Published 2009 by Basic Books ISBN: -13:978-0-465-01448-4 274 pages
As a history and religious studies major/minor during my collegiate years, one of my professors in Eastern religions attempted to “prove” that not all religions are theistic, citing Buddhism as an example. I took exception to this (as I frequently did with my religious studies teachers) and pointed out that, while many Buddhists do not believe in Supreme Beings, others do. Simply put, if your branch of Buddhism incorporates supernaturalism and magical thinking, then it is a religion. If it is completely secular, it is a philosophy. This distinction, as you might expect was lost on her, as seems to be the case with most religious believers.
Buddhism, often cited as a benevolent, peaceful religion, has long since attained a degree of acceptance in Western civilization. But, as with all religions, there is a marked degree of intolerance, violence and atrocities that has shown up at various times during its history. The Bloody White Baron: The extraordinary story of the Russian nobleman who became the last Khan of Mongolia showcases an often ignored aspect of twentieth century history, while showing a side of Buddhism that few are aware of.
Freiherr Roman Nikolai Maximilian von Ungern-Steinberg, the bloody baron, was an appalling early twentieth century historical figure in a century noted for appalling figures. Although little remembered today he was, in the aftermath of the Russian Civil War that followed the revolutions of 1917, one of the best known and most feared people on the planet.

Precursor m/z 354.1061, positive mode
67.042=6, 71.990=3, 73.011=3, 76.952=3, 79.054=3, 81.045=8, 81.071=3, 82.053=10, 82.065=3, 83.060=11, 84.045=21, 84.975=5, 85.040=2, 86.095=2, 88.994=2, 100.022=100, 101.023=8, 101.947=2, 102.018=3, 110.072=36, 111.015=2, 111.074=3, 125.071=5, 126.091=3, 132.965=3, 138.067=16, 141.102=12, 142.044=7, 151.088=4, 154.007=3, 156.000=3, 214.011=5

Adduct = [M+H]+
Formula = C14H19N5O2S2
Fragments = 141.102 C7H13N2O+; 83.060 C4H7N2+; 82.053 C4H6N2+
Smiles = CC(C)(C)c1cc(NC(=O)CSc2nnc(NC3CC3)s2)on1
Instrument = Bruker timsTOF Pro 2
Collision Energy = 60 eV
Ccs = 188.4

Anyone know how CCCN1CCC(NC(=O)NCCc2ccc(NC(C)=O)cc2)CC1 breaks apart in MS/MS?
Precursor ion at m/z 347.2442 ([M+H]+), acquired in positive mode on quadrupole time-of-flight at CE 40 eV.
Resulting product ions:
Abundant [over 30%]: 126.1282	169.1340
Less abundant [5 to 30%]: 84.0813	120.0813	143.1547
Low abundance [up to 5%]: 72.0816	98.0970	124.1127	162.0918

All but unknown until the Russian Civil War, Ungern joined the White army (actually, the Whites were not a single unified movement, but rather a conglomeration of different factions unified solely by their opposition to the Bolsheviks) and soon gained a reputation for unparalleled barbarity during a conflict that was exceedingly brutal and which saw unspeakable atrocities committed by both sides. This White Russian became a cavalry major-general who led his men into Mongolia, defeated the Chinese forces occupying the country, and set up a regime that lasted only briefly before ultimate defeat.
Raised as a Christian, Baron Ungern became fascinated with Buddhism, although he never studied either religion in depth. What interested him was the pomp, ceremony, and customs of religion in general. In particular, magic and mystery were central to his beliefs. In terms of his faith, the best way to describe him is as an extremely eccentric mystic who believed in astrology, fortune tellers, and other fringe aspects of the supernatural which served to guide his actions and destiny. He believed in a divine order to the universe in which a king ruled and who was the final authority in all matters. In imperial Russia, the tsar became, in his mind, the living embodiment of the divine will, the source of all law and morality. To act against the tsar was, to Ungern, a threat to the divine order. He viewed the murder of Tsar Nicholas II as unleashing the forces of evil; anything that threatened the established order was something to be fought, and with the utmost brutality. This is why Ungern became such a staunch opponent of the victorious Bolsheviks; simply put, he viewed them is evil incarnate. This they soon proved themselves to be, but not for the reasons Ungern imagined.